The Use of Themes in Coaching: A Framework for Coaches

If you would like to make an enquiry about David Sharkey of Team Architecture Ltd working with you or your team, please click here

What are we, if not our stories?

The Walworth Farce
Story time…

Having spent the past season exploring how ‘Themes’ can be used in rugby, I have learned about how effective this can be for forging team bonds. Coaches are privileged to have the opportunity to do so. My desire is to ensure that I can contribute to those people while at the same time connecting with them in a common purpose.

This year I have looked to introduce something unique to my coaching by using themes or the use of a story for the groups with whom I work. This was inspired by the ‘Break-dancing’ Coach Scott Robertson of the Crusaders who uses ‘themes’ to tell a story to motivate his players. So far it has worked very well; they have won 3 Super Rugby titles in a row under Robertson.

Whereas the Crusaders have been known to have used a Muhammad Ali theme in the past, we used the story of Apollo 11 with a school-boy team and the Endurance Expedition of Ernest Shackleton with a men’s team. Both provided some great moments and reflections throughout.

Below are some key areas and questions I will use when planning to use a theme or story again. I hope it proves useful for anyone out there who is looking to do something similar.

Finding a story we belong to:

It is essential to think carefully about what kind of story you wish to use. What may have worked for others may not work for you. Choose wisely. If you and your coaching group are passionate about the story you have chosen but your playing group are not, then there is little point in proceeding with it.

My biggest piece of advice here is: start with the players. Think about what might resonate with them. If you are new to the club or the environment, do your utmost to find out as much as you can about the group. It is also integral that you know the story inside-out. You should delve deep to find areas that might fit – or identify areas that could clash and might be a reason to not pursue this theme or story.

Key Questions:

  • Why this story? Why will these people care about this story?
  • How will this story resonate with your group?
  • What do you – as individuals and as a group – want to achieve and how does this story help you to achieve those goals?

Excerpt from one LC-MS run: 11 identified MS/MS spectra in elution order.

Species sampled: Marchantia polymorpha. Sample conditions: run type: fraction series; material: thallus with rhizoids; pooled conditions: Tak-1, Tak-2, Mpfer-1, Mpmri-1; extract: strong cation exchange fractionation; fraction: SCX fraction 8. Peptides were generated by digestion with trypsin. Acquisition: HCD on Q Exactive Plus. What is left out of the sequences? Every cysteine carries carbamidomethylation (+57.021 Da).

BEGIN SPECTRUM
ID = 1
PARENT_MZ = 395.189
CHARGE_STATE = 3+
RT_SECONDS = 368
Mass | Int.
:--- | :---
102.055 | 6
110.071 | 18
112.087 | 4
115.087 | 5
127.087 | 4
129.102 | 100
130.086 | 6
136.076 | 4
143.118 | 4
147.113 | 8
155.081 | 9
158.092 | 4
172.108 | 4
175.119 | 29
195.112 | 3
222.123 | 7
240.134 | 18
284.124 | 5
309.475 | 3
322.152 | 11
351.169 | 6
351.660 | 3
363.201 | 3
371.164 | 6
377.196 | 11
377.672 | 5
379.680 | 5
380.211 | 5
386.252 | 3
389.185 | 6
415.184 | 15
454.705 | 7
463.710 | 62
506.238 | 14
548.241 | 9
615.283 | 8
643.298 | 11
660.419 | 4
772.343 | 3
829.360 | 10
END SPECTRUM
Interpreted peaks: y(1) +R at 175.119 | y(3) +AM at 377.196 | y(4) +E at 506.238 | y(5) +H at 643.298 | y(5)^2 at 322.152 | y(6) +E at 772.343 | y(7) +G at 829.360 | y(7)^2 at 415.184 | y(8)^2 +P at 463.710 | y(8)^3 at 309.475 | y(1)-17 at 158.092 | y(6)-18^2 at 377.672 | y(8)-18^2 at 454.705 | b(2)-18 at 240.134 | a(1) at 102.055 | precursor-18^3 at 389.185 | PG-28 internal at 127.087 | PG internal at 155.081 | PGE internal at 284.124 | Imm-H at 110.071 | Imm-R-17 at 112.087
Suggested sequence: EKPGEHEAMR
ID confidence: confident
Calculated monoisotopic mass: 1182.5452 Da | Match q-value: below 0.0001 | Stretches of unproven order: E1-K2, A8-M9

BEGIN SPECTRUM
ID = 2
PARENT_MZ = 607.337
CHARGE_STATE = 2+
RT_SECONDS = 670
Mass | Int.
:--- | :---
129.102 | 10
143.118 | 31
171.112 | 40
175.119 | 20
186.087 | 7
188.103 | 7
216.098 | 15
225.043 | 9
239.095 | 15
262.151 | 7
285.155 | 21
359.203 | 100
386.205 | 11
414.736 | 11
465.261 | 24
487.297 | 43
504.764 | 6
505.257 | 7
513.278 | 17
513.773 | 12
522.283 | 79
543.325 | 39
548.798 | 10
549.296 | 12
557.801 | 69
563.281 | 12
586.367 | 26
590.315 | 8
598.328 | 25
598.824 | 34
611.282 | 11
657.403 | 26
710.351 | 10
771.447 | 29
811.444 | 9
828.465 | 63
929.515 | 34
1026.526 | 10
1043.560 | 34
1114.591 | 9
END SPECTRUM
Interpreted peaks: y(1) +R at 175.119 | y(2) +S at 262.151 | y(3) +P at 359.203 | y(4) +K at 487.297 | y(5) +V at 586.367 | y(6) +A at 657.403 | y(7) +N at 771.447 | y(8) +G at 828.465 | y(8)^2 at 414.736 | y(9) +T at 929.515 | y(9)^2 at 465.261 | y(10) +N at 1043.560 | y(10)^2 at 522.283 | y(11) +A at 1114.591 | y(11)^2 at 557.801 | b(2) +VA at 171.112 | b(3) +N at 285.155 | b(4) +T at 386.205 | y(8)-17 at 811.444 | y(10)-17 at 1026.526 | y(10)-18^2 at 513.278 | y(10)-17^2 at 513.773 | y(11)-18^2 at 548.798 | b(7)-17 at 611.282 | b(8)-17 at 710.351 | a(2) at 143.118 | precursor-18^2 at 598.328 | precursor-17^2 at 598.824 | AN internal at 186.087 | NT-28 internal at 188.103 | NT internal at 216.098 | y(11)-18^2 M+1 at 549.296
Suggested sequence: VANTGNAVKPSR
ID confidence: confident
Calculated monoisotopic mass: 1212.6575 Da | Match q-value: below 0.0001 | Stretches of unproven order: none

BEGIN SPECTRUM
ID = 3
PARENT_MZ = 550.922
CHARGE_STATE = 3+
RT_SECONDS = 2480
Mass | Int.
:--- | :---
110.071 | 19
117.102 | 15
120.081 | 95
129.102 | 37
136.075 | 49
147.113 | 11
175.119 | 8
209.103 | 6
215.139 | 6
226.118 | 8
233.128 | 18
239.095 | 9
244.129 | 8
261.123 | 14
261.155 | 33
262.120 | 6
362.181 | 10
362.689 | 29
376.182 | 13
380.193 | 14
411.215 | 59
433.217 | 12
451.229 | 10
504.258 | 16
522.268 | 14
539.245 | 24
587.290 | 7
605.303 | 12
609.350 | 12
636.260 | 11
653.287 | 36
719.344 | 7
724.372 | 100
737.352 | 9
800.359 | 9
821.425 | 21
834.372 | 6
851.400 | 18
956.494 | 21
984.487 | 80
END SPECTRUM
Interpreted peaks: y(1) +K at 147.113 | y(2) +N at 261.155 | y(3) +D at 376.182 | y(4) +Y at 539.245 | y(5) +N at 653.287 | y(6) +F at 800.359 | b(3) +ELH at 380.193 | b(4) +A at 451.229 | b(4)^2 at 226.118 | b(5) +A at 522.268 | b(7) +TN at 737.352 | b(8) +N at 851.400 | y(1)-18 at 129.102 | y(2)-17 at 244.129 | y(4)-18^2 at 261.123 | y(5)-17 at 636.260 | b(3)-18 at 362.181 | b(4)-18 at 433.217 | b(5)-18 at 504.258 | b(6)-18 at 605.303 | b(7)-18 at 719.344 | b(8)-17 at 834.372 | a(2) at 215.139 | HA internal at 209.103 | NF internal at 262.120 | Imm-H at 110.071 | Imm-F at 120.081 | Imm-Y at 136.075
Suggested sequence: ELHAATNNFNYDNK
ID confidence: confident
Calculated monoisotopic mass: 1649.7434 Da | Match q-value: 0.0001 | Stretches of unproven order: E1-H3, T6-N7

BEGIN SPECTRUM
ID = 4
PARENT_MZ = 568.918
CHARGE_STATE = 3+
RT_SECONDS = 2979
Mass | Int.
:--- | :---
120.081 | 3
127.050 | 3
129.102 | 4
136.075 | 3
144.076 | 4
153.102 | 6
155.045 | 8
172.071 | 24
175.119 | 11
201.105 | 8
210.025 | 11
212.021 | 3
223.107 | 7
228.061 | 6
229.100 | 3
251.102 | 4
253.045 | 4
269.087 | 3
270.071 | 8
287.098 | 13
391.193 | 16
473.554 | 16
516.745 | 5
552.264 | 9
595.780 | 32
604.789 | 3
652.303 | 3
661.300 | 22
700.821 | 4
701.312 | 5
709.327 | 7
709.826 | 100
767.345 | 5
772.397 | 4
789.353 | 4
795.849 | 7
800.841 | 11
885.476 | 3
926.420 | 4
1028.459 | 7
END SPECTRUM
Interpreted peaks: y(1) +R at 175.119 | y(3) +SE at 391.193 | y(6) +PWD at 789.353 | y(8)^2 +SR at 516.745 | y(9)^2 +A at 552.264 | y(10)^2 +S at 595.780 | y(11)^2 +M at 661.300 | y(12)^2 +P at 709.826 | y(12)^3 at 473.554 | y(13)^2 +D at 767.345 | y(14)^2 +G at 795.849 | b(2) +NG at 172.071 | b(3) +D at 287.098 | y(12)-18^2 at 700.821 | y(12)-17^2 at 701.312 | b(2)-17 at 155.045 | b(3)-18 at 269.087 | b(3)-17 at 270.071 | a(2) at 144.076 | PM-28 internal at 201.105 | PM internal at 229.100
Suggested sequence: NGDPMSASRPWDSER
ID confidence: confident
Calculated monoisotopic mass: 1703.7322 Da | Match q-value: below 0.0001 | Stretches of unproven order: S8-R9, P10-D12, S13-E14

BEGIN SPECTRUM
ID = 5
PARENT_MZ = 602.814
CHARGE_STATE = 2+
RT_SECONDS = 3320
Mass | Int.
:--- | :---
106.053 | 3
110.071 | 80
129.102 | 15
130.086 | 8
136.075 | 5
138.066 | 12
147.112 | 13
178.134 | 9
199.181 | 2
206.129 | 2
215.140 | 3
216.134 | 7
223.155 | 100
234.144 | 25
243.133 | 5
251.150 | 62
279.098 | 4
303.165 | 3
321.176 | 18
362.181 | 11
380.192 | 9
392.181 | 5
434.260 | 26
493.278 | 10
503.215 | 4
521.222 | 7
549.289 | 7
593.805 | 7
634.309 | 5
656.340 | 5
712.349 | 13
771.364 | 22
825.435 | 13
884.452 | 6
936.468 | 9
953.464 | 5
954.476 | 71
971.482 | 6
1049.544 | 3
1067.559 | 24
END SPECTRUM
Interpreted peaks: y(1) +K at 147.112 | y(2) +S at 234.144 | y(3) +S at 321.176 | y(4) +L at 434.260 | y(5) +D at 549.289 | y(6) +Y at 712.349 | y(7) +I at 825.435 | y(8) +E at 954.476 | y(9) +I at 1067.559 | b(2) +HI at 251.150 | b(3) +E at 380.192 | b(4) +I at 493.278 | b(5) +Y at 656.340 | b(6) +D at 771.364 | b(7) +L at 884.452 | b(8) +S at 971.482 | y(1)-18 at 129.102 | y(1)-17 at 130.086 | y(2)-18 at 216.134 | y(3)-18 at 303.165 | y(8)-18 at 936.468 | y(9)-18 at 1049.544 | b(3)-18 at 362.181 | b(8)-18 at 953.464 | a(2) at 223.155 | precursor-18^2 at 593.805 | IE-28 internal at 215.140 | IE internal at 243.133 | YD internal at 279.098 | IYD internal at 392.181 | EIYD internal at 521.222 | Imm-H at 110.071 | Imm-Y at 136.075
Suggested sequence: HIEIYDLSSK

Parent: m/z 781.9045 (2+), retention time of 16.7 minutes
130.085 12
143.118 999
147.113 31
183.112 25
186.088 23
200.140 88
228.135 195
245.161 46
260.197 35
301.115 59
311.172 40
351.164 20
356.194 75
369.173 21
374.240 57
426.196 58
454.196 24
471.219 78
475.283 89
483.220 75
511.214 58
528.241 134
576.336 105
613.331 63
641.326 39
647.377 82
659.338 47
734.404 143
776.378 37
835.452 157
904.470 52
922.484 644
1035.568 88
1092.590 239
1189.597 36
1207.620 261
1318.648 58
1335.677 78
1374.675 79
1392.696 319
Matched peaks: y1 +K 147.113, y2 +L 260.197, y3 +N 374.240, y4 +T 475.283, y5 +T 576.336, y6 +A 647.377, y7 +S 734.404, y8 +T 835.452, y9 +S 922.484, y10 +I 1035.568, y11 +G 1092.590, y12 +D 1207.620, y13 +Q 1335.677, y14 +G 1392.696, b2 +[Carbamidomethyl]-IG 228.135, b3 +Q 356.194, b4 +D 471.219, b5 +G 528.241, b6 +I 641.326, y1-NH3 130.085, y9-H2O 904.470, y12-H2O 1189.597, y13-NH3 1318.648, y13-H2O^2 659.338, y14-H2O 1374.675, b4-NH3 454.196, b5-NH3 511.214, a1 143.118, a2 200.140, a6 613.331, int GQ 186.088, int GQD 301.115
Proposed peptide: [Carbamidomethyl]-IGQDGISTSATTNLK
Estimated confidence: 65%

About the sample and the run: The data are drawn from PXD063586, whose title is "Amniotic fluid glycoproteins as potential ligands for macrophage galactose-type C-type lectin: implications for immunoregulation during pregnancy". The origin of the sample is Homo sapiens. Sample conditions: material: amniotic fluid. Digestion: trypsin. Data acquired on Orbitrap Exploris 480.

‘Landmarks’ in the story that can link to us:

By exploring more about the story, you will find aspects of it that might link to your own group. Try and identify a series of ‘landmarks’: key episodes or ‘mini-stories’ that will be useful to draw on throughout the season. Think carefully about when you might introduce these landmarks to the group and do not worry if it breaks the chronology of the story. Find what works for you and use it accordingly. ‘Landmarks’ can be key teaching moments and often are what holds the story together.

Key Questions:

  • What are the key moments, events or individuals within the story that could be useful for us to explore further?
  • Is there a natural way (ie responding to setbacks or failures) to connect these moments in our season?
  • What key dates or moments might work at creating a solid link between the story and your team?

Values that underpin the story (That you want to encourage): 

Study your chosen story carefully and examine what kinds of behaviours or values you wish to promote. If this story is going to grip and inspire your players, make sure they are emulating people and values that align with the team’s goals and reputation.

Key Questions:

  • What values do you want your team to live by? Do these emerge in the story and can you promote and live by them each week? 
  • What do those values look like in training? In matches? How do they apply to the different units within the team – coaches & players?
  • How can we live the story by what we do- on and off the pitch?

Find some ‘Totems’ – Bring the Story to Life:

At times, the story you have chosen may seem very distant from your own team. If you could find a physical object that can bridge that chasm, you can maintain its resonance. An example of this in the Endurance theme was the (awful) bottle of Shackleton Whisky. When Scott Robertson and the Crusaders used the Muhammad Ali theme, they would get everyone to sign a pair of boxing gloves and then present them to the man-of-the-match. Such incidences can invigorate and embody some of the values or the interactions you want to encourage. Totems can make your story tangible.

Key Questions: